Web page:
Conceptual map of Cold War nuclear weapon deployment

Book review: ‘Britain and the Bomb: Technology, Culture and the Cold War’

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How Britain’s most ambitious project in the field of aviation became a victim of political pragmatism.

Half a century ago, Britain was at war. Not a conventional war in the sense of the two global conflicts that dominated the second and fifth decades of the century, in which armies, navies and air forces physically entered into armed, gladiatorial combat to establish advantage and ultimately victory. Rather, a new type of war fought with threat posturing, escalation of technology potential and diplomatic strategy.

The Cold War, with its ever-present risk of nuclear deployment, was more like a political game of chess. The endgame, if we ever came to it, would put the slaughter and destruction of previous world wars in the shade.

‘Britain and the Bomb: Technology, Culture and the Cold War’ (Whittles Publishing, £18.99, ISBN 9781849953894) is W.J. Nuttall’s fascinating account of the technology and culture surrounding one often overlooked aspect of the Cold War: the nuclear strike bomber TSR2, which in April 1965 was cancelled by the Labour government. While TSR2 might have faded in our collective memory compared with Trident in the 1980s, its cancellation was to have a critical impact on Britain’s approach to its nuclear deterrent programme, paving the way for the Chevaline upgrade of the country’s submarine-based nuclear capabilities.

As Nuttall explains, TSR2 was “the most ambitious aviation project ever conceived by the British”. Its success was directly linked to the UK’s aspirations and yet only one aircraft from the project – the XR219 – ever took to the skies and it only achieved supersonic speeds once. Its cancellation, Nuttall believes, was is if the United States had cancelled the Apollo programme immediately after Neil Armstrong and Buzz Aldrin walked on the Moon. If Britain had continued with TSR2, he claims, it would have had an engineering success on its hands the likes of which would have made Robert Stephenson and Isambard Kingdom Brunel proud.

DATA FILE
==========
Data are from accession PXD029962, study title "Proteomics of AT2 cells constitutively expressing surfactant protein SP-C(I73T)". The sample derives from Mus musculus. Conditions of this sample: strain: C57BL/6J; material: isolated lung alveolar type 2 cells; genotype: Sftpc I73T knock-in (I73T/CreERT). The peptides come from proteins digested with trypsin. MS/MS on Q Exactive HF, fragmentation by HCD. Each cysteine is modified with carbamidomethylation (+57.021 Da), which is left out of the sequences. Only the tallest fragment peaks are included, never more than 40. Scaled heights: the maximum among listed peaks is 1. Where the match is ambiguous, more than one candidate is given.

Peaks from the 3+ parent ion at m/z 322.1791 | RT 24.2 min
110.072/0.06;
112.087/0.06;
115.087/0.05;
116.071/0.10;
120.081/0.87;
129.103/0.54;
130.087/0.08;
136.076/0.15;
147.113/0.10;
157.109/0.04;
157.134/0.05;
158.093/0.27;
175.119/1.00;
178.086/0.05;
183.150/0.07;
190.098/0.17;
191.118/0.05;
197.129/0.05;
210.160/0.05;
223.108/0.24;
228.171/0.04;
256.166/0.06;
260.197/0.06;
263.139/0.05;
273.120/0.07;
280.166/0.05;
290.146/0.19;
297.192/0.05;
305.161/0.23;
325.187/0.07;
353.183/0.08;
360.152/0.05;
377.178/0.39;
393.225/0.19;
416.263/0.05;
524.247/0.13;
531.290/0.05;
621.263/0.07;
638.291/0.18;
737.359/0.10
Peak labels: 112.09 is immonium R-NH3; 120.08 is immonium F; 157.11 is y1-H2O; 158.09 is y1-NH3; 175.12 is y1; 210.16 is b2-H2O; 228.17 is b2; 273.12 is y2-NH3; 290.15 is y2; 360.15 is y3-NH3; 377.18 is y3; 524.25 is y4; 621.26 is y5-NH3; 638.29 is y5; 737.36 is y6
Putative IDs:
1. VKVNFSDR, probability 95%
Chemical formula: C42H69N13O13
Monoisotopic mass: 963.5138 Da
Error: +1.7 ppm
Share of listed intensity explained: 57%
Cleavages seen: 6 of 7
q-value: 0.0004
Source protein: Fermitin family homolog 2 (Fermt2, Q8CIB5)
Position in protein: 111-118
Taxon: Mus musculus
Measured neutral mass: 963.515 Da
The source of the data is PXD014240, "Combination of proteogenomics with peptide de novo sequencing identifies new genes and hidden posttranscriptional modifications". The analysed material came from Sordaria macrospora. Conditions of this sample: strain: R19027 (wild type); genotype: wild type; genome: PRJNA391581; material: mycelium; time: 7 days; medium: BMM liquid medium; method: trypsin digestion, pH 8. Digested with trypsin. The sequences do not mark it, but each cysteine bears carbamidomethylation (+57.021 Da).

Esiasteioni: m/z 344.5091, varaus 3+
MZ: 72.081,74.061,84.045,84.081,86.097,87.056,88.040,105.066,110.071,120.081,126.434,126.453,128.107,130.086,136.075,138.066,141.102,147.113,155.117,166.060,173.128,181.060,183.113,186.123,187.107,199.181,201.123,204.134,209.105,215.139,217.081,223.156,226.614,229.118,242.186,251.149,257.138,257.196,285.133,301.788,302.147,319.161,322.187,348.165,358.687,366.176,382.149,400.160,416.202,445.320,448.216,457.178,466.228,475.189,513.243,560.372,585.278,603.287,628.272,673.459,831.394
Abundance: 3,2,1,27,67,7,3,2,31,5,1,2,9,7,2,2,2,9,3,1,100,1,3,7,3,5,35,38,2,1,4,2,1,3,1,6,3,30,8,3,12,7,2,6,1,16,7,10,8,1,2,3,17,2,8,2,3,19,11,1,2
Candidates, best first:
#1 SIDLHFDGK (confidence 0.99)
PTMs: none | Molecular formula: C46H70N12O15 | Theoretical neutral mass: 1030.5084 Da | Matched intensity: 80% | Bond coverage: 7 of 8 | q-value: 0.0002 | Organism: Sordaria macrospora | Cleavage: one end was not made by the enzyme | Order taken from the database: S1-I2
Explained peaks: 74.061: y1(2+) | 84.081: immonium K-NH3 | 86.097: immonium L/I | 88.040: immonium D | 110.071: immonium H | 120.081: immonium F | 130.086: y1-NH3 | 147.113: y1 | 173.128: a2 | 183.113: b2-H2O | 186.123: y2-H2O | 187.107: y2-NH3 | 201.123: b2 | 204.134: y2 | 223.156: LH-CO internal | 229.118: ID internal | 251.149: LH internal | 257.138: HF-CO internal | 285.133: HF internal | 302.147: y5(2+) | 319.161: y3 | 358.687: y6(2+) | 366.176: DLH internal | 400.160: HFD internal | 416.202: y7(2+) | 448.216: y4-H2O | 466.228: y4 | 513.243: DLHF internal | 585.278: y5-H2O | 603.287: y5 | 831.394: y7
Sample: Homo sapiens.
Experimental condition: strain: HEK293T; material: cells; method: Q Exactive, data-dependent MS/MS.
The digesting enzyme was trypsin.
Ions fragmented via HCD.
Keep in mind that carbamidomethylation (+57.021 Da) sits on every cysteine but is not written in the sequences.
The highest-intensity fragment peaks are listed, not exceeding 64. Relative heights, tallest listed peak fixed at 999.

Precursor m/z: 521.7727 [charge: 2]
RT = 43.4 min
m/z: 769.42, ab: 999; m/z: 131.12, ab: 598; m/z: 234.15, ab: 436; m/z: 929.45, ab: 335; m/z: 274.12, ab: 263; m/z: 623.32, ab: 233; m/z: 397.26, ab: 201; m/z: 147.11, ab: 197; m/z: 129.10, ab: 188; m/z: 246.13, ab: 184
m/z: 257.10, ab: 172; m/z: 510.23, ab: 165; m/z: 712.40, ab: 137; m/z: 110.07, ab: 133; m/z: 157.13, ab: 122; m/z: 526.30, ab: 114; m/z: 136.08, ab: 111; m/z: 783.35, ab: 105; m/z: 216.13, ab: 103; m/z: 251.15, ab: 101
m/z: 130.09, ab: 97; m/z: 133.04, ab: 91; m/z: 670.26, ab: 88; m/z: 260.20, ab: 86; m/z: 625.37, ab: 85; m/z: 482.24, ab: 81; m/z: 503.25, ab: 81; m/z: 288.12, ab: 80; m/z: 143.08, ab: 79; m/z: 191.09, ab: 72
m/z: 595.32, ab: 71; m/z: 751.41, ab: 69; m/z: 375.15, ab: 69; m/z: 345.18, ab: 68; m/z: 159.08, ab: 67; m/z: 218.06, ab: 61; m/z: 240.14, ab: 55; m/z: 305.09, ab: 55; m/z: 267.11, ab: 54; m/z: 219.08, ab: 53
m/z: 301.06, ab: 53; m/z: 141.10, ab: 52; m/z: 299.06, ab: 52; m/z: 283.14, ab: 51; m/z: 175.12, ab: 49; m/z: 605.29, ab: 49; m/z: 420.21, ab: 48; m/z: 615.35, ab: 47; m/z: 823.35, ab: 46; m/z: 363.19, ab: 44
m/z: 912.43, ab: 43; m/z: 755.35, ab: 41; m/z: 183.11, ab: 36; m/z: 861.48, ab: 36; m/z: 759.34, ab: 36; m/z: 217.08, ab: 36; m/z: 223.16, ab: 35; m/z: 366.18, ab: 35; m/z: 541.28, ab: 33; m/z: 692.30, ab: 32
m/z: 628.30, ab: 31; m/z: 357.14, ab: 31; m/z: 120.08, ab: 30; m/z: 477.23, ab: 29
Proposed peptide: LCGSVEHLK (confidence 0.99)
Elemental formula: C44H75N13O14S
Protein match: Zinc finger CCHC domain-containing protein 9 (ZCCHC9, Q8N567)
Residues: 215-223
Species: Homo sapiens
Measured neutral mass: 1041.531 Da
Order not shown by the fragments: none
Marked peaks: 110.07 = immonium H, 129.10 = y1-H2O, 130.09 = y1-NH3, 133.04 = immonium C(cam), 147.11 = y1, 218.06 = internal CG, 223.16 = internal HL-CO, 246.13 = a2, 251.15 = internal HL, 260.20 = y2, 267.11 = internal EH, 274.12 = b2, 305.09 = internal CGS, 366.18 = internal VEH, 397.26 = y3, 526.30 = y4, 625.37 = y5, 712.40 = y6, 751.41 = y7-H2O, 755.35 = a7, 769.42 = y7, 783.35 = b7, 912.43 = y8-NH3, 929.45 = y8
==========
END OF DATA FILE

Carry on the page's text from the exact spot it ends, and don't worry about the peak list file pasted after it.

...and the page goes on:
Nevertheless, he admits, while the scrapping of the project robbed the UK of what might have been a glorious future in terms of how far it could develop aviation technology, the fate of the TSR2 was nonetheless probably “a sensible decision in Cold War defence policy”, where political pragmatism outweighed nationalism.

Anyone expecting ‘Britain and the Bomb’ to be a specialist biography of the TSR2 will be left wanting (there are plenty of these in print elsewhere). Where Nuttall excels is by placing the Cold War in a social and technological context that invites the reader to come to a closer understanding of why this complex aspect of recent history - for many of us in frightening living memory - is so important. It’s also a vital parable for our time. Anyone doubting the far-reaching effects of the Cold War era should turn to Lord Owen’s foreword to ‘Britain and the Bomb’ in which he forecasts that “despite sincere moves towards global nuclear disarmament” Britain will remain a nuclear weapons state for at least another century.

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